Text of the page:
Peripheral Arterial Disease: Clogs In The Pipes


By Dustin L. Kruse, DPM

Clogged drain pipes are ineffective and actually prevent a drain from doing its job. They keep any flow limited to a trickle. Most people know the symptoms—your sink or tub backs up and fills with water instead of draining right away. You can develop the same kind of problem in your blood vessels. Your blood needs to be able to flow smoothly and continuously throughout the body and back to the heart. When the blood vessels are clogged up, your circulation is sharply limited and you develop something called peripheral arterial disease, or PAD.

Blocking the Blood Flow

Peripheral arterial disease is a problem with plaque build-up in the arteries leading to your extremities. Over an extended period of time, the blood vessel walls are lined with the sticky substance, becoming hardened and narrow. With less room for the necessary oxygen and nutrient-rich blood to flow through to your limbs, your circulation suffers and you experience all sorts of unpleasant symptoms.

The legs and feet are particularly vulnerable to this condition. Being so far away from the heart, the feet are prone to poor circulation anyway. When the arteries clog up, it exacerbates the problem and creates many additional issues. Blood flow problems could also lead to a heart attack or stroke.

Signs and Symptoms of PAD

Since the blood flowing to your feet and legs is restricted, your lower limbs aren’t able to get the full amount of oxygen and nutrients they need. Symptoms for this develop slowly, as the arteries become more and more blocked. Typically you first notice pain or cramping in your feet and legs when you’re active. This is called intermittent claudication. Normally the discomfort disappears when you rest and your tissues are able to regain oxygen. As circulation worsens, however, you’ll notice the pain and cramping appears more frequently and sooner during your activities, as well as lasting longer.

The more advanced the condition becomes, the more symptoms appear. Your feet may start to feel weak or even numb. Your lower limbs will feel cold more frequently and your skin may change color or lose hair. Since poor circulation impairs your immune system, you might be prone to slow-healing foot ulcers as well. Eventually your legs may cramp and hurt even when you’re at rest. If any of this is left untreated for too long, you risk permanent damage to your lower limbs.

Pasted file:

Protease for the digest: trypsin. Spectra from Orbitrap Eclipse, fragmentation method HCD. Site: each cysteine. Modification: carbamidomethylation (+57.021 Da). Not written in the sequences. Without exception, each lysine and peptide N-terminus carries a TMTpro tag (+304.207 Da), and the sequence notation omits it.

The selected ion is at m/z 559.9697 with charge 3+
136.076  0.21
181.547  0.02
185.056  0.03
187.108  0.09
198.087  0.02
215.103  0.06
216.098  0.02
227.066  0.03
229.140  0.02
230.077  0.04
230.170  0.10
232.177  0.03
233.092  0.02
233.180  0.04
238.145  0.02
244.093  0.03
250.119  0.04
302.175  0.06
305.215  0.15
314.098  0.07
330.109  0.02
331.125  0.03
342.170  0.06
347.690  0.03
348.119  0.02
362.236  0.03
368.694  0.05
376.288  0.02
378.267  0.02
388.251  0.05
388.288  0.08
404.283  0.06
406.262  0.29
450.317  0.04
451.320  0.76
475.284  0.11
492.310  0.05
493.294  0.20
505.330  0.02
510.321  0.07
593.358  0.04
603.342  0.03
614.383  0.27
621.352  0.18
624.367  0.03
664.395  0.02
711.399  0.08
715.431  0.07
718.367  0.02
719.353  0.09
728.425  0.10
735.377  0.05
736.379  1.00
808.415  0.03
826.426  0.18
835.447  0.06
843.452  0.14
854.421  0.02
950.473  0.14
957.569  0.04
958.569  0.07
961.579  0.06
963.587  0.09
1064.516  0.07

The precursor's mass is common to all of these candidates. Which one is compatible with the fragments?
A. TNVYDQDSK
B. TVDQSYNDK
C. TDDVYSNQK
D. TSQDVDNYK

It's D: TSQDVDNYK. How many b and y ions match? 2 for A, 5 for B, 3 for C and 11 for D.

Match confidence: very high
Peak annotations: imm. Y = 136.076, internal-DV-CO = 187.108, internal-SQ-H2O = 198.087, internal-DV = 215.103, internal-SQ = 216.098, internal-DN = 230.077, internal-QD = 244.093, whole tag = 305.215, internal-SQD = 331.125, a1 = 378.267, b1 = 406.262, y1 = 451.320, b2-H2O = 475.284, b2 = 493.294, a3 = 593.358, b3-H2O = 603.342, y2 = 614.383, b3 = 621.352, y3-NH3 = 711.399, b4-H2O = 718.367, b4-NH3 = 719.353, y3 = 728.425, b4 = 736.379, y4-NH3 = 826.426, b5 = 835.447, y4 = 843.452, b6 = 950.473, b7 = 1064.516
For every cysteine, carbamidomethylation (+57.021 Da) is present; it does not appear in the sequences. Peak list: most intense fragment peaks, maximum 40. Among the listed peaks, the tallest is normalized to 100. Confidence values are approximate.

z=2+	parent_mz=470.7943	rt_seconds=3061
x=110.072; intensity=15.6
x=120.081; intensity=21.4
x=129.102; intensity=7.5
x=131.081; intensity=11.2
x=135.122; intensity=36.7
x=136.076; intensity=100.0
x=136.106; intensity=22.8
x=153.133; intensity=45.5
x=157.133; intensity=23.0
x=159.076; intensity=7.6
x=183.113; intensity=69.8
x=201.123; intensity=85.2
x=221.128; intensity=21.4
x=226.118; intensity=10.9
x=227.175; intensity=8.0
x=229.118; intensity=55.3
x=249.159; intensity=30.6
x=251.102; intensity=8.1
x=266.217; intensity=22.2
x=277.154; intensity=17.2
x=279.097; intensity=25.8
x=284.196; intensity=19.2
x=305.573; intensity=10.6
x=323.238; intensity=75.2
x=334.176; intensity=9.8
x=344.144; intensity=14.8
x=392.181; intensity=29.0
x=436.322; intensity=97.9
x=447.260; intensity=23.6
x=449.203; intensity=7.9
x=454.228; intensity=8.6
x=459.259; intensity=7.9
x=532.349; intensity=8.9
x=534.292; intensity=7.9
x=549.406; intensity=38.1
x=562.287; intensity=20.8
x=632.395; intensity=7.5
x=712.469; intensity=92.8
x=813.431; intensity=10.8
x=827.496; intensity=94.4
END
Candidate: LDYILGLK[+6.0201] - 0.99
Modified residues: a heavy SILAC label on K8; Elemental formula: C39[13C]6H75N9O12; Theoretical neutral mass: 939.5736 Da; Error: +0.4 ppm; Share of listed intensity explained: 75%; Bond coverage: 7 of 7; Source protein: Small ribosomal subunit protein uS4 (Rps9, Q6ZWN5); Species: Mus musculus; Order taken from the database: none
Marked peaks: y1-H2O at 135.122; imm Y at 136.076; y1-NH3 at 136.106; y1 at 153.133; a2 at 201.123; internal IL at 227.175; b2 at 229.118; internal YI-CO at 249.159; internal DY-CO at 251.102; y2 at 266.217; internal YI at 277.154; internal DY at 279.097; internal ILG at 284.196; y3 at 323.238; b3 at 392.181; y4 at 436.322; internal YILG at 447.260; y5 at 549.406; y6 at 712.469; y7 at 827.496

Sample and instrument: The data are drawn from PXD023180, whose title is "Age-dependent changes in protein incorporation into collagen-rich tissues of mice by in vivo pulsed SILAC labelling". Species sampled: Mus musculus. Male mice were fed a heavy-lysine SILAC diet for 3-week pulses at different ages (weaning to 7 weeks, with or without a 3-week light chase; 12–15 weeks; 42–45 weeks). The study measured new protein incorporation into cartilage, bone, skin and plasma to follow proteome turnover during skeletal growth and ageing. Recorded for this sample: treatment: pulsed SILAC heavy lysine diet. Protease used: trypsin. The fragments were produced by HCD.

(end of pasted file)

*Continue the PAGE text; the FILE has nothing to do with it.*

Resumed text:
Managing Your PAD

Because this disease can be uncomfortable and have serious consequences, you can’t afford to ignore it. Our team at Rocky Mountain Foot & Ankle Center will carefully examine your lower limbs to rule out other possible causes for your symptoms. Then we’ll work with you to develop a plan to manage the problem.

You’ll definitely need to make some lifestyle changes and work to accommodate the problems in your lower limbs. First and foremost, you’ll need to exercise to improve your circulation. You’ll also need to eat healthily and avoid tobacco to cut down on plaque build-up. You’ll have to start inspecting your feet for abnormal changes and investing in regular care for them. You might need medications to improve blood flow, reduce your risk for blood clots, or even control blood pressure or cholesterol. In serious cases, you might require surgery.

Peripheral arterial disease can be quite serious, so you shouldn’t take it lightly. The sooner you take care of your lower limbs and your body, the less likely you’ll develop dangerous complications from your PAD. Let our team at Rocky Mountain Foot & Ankle Center in Wheat Ridge, CO, help you take care of your lower limbs and improve your discomfort. Make an appointment today through our online forms, or by calling (303) 423-2520.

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